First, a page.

Paul had always been the showbiz beatle, Hello goodbye is one of my least favorite beatles songs, trouble is, along with “till there was you”, “Hold me tight”, “yesterday”, “when I’m 64” and “Maxwell’s silver hammer”, all of them by Paul. The older I get, the more I feel Paul’s beatle work shallow. Obviously, “Walrus” has stood the test of time and “Hello goodbye” hasn’t. a pretty face may last a year or two!

    1. Pat Barnes

      Walrus wasn’t even that popular in 67. It was not well received by too many people and got much less airplay than Hello Goodbye. It was considered weird and nonsensical. I was 15 at the time. Walrus will not stand up well, it appeals to a limited audience, and will not be recorded in many styles, like classical, by many artists. And what has a pretty face got to do with any of this?

  19. Anthony

    Hello Goodbye is a great song. Yes, the lyrics are contrived, silly. So what? One of McCartney’s great gifts was his openness. He would go with an idea without inhibition. On top of the simple lyrics is a simple chord progression that reflects the thesis-antithesis-reply and oh-what-the-hell, let’s just enjoy it. All the simple elements come together in a unity of expression buoyed up by McCartney’s uninhibited enthusiasm, and his utterly natural musical sense. The thing rings, and it has–something that I didn’t notice anybody say above–amazing energy. The song explodes forth from the beginning and it sustains tremendous energy. There’s not a lot of popular music that expresses such emotional energy–not bashing and thrashing, but EMOTIONAL energy. Tell me: what other Beatles songs express joy so purely and effectively?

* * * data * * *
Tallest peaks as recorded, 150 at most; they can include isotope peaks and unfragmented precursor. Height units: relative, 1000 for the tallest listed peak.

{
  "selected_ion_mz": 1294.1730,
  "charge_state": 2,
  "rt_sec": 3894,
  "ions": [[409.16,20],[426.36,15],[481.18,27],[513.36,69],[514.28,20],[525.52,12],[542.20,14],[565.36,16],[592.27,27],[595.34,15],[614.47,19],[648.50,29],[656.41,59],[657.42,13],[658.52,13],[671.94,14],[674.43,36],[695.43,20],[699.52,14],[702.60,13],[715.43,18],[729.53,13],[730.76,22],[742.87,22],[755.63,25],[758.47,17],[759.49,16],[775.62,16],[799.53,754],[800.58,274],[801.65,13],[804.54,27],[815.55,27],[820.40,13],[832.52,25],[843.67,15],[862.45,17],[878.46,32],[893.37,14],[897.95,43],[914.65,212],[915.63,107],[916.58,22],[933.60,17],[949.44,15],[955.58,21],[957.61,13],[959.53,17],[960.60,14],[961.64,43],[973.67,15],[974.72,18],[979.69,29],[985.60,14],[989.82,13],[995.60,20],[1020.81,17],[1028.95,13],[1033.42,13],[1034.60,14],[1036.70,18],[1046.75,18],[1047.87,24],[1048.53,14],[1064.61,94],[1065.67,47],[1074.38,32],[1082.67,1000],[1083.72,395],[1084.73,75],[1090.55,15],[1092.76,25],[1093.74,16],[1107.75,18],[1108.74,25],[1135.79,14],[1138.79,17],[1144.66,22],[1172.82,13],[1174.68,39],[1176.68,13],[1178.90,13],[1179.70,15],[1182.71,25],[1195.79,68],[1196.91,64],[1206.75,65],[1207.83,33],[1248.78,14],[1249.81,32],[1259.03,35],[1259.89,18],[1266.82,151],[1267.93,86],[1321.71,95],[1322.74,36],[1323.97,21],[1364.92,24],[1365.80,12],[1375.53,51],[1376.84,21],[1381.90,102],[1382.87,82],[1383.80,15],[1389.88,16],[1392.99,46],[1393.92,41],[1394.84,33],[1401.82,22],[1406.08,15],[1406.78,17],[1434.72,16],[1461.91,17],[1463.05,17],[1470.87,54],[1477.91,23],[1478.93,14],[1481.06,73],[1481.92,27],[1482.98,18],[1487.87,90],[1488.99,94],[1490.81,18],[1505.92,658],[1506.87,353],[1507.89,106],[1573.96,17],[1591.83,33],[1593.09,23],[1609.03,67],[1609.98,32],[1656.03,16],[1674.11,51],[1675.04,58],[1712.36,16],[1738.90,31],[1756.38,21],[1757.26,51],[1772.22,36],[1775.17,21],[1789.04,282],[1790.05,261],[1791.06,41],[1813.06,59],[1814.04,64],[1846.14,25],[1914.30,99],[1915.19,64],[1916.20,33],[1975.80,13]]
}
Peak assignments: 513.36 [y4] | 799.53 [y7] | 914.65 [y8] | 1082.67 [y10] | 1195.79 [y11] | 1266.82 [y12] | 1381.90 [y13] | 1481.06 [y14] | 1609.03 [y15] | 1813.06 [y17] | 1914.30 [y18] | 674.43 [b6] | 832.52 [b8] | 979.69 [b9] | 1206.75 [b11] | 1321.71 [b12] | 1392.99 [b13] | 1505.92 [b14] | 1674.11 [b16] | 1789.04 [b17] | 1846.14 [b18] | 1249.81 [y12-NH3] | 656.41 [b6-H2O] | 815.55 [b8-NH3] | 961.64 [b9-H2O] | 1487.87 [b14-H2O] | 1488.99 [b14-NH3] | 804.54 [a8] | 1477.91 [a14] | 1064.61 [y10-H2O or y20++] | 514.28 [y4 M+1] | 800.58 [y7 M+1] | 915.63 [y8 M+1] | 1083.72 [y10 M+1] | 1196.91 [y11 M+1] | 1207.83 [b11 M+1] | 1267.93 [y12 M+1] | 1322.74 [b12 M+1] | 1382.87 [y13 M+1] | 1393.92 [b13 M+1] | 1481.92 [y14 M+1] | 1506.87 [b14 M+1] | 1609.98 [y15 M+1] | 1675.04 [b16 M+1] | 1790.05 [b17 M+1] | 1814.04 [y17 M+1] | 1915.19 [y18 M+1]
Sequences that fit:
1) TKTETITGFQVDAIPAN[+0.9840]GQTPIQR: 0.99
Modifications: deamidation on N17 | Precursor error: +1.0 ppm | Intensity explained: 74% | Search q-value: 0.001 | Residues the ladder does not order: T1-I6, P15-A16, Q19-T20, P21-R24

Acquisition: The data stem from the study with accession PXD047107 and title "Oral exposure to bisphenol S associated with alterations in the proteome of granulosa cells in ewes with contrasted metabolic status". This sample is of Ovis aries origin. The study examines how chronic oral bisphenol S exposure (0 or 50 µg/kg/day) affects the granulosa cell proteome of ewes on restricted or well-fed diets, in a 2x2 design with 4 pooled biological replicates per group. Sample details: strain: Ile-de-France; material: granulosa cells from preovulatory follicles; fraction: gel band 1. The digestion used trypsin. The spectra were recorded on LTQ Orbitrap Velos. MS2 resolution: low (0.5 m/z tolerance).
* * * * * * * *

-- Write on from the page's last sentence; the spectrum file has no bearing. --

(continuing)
20. Shane

    Dear “Pat” of 3 Sept 2015: Re “pretty face”? Check out “How do you sleep?” off “Imagine”. “Imagine” is a solo album by John Lennon. A friend of Lennon’s (at the time) named George Harrison played on that particular track. There is an even nastier lyric on a YouTube video of the two of them playing the song. This track was written in response to perceived slight’s they took offense from McCartney’s “Ram” album. Good luck!

  21. RIck

    I think the song really sucks. It has no rock n roll element, just a cheap pop song, one off by The Beatles. I’ve heard 400 garage rock songs that weren’t hits that sounded 100 times better than Hello Goodbye. Definitely not their best.